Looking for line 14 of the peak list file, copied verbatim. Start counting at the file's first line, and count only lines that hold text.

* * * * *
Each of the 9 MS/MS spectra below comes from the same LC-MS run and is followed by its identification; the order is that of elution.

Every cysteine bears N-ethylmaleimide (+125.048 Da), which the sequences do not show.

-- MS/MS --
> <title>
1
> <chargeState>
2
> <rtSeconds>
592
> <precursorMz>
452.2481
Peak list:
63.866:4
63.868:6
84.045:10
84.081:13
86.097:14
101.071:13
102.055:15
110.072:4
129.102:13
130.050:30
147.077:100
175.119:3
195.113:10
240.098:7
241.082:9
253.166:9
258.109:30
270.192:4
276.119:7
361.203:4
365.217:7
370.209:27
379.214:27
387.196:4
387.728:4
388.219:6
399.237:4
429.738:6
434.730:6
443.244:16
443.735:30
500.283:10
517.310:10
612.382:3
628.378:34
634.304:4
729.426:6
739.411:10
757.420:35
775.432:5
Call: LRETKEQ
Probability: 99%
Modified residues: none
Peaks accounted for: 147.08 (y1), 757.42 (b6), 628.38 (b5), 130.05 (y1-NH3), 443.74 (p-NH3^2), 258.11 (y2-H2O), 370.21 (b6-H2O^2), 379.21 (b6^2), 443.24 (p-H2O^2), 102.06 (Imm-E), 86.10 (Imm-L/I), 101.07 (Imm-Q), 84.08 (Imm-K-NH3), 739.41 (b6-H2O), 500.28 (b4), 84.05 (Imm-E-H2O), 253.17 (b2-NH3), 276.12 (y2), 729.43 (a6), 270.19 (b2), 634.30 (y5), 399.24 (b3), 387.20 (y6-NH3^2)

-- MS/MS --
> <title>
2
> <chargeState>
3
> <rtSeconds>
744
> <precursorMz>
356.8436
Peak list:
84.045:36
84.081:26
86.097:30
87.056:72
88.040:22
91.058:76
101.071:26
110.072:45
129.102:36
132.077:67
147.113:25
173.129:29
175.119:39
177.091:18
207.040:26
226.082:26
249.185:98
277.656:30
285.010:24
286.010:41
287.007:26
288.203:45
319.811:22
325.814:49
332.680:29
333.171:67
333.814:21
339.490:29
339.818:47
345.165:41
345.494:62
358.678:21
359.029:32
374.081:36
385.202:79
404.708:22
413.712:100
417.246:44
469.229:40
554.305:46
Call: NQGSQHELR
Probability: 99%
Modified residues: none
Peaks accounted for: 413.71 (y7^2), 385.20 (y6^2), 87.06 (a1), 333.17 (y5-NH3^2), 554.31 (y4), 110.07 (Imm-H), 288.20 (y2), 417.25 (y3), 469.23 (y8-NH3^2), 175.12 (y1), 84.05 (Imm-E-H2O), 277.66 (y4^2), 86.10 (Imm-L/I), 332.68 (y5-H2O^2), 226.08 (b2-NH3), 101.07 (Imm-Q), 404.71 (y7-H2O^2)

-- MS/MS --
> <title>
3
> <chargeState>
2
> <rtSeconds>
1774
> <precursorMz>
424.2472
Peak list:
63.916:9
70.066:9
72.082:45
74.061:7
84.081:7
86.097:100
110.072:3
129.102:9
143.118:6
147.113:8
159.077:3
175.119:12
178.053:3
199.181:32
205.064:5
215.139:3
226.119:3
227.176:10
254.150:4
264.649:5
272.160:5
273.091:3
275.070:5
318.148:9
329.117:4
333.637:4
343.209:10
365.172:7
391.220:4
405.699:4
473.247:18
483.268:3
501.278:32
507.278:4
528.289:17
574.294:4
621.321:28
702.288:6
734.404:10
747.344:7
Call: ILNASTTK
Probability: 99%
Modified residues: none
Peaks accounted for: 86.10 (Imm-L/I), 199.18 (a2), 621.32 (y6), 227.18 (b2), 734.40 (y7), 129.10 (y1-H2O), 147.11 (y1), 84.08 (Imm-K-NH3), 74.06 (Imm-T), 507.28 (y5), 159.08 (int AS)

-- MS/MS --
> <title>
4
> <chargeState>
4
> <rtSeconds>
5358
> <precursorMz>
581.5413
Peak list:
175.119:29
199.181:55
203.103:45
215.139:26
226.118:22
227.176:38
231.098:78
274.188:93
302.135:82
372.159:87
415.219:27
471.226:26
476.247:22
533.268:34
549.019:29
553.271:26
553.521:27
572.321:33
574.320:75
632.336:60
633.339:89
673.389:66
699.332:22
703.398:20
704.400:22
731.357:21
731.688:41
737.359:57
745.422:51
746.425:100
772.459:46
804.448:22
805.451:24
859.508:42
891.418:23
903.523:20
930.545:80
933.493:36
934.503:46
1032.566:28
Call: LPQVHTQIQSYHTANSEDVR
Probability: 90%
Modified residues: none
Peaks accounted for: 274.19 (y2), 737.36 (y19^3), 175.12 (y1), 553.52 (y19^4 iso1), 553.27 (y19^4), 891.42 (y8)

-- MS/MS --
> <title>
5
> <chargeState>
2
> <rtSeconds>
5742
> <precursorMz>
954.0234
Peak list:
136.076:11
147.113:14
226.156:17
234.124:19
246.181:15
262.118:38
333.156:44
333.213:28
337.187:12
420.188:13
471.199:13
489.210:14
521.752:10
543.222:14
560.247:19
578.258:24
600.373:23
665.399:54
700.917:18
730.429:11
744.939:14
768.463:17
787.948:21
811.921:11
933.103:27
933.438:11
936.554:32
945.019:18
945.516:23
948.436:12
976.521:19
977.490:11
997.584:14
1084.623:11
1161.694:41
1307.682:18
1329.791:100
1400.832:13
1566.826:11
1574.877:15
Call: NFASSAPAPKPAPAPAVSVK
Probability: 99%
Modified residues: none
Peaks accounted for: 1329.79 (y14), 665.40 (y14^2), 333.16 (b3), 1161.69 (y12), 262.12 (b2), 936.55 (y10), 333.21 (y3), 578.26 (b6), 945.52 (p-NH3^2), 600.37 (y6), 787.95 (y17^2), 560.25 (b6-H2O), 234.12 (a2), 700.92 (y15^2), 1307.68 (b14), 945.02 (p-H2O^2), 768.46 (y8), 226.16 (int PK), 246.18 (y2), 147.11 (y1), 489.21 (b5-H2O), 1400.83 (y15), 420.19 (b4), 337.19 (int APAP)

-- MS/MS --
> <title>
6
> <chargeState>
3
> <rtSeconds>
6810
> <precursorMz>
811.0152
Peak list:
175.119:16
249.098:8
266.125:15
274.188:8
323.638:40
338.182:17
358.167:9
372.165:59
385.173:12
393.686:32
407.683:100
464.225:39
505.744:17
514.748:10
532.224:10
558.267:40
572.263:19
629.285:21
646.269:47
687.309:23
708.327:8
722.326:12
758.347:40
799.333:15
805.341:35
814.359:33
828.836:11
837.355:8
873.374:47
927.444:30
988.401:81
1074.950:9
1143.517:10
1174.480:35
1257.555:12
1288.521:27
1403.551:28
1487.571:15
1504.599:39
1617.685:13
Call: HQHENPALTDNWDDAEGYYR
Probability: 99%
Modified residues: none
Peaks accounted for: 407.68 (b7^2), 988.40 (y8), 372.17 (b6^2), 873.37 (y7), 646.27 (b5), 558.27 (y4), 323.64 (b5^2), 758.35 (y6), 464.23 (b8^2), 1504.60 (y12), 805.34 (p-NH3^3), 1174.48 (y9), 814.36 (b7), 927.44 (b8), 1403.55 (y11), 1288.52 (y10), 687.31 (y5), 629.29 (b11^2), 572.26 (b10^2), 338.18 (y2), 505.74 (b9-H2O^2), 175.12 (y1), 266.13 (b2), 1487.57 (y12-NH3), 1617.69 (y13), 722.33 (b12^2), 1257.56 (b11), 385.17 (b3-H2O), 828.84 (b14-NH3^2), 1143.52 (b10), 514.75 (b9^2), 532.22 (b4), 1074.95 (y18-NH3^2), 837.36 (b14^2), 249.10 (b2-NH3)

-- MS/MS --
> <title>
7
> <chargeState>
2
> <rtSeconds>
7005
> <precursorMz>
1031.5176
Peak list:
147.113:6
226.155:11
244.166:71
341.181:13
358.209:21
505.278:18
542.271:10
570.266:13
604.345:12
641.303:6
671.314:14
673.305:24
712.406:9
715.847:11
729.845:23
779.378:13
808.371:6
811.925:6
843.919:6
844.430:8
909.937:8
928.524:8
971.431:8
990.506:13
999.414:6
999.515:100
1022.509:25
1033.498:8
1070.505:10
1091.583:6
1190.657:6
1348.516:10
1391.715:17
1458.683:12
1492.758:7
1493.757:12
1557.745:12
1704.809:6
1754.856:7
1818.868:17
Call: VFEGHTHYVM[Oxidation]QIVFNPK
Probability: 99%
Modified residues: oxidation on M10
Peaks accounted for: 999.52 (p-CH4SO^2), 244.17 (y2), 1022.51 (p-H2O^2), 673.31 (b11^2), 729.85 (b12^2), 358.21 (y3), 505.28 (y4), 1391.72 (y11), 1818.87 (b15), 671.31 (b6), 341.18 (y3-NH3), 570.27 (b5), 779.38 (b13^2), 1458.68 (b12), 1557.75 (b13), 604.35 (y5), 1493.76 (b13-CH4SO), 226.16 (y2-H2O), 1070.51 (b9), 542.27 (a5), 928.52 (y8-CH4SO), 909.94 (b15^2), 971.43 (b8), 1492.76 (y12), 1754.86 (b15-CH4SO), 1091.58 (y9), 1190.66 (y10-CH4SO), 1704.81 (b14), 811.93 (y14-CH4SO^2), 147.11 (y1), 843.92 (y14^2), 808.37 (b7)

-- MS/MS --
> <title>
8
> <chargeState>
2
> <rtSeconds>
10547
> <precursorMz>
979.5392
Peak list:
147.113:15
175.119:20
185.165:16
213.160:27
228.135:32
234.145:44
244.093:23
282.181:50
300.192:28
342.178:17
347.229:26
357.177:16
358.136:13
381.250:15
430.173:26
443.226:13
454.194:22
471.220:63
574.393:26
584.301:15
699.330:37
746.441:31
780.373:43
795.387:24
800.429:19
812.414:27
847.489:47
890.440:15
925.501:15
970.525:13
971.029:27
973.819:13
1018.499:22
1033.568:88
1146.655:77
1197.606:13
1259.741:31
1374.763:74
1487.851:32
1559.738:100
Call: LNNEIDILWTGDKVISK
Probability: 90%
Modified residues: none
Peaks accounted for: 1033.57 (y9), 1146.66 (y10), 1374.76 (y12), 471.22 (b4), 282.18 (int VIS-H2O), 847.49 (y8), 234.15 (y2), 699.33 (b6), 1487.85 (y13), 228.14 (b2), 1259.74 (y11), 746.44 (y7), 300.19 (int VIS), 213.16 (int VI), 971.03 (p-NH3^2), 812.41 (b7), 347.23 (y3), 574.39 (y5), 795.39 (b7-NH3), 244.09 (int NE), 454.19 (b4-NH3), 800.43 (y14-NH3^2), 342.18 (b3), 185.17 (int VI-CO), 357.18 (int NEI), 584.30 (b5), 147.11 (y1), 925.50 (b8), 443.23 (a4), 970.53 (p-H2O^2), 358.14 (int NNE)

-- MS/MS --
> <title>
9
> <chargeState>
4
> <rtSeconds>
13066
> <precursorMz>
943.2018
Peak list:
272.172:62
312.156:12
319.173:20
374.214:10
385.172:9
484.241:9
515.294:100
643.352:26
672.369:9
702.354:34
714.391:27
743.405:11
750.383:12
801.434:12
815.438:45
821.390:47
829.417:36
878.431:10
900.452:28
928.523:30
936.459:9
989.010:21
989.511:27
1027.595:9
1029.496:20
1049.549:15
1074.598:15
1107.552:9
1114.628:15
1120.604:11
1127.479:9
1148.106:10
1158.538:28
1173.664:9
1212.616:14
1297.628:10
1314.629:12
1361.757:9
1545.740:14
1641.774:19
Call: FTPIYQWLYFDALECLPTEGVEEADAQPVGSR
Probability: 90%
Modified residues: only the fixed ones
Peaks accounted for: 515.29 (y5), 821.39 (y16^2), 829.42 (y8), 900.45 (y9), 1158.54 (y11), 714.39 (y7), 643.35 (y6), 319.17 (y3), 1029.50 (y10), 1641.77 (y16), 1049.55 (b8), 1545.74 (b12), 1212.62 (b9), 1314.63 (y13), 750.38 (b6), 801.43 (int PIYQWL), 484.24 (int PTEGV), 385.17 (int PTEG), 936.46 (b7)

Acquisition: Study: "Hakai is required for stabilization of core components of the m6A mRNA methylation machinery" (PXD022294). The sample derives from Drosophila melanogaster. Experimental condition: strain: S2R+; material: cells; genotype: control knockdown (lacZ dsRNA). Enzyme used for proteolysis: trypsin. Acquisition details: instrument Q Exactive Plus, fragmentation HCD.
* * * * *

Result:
63.868:6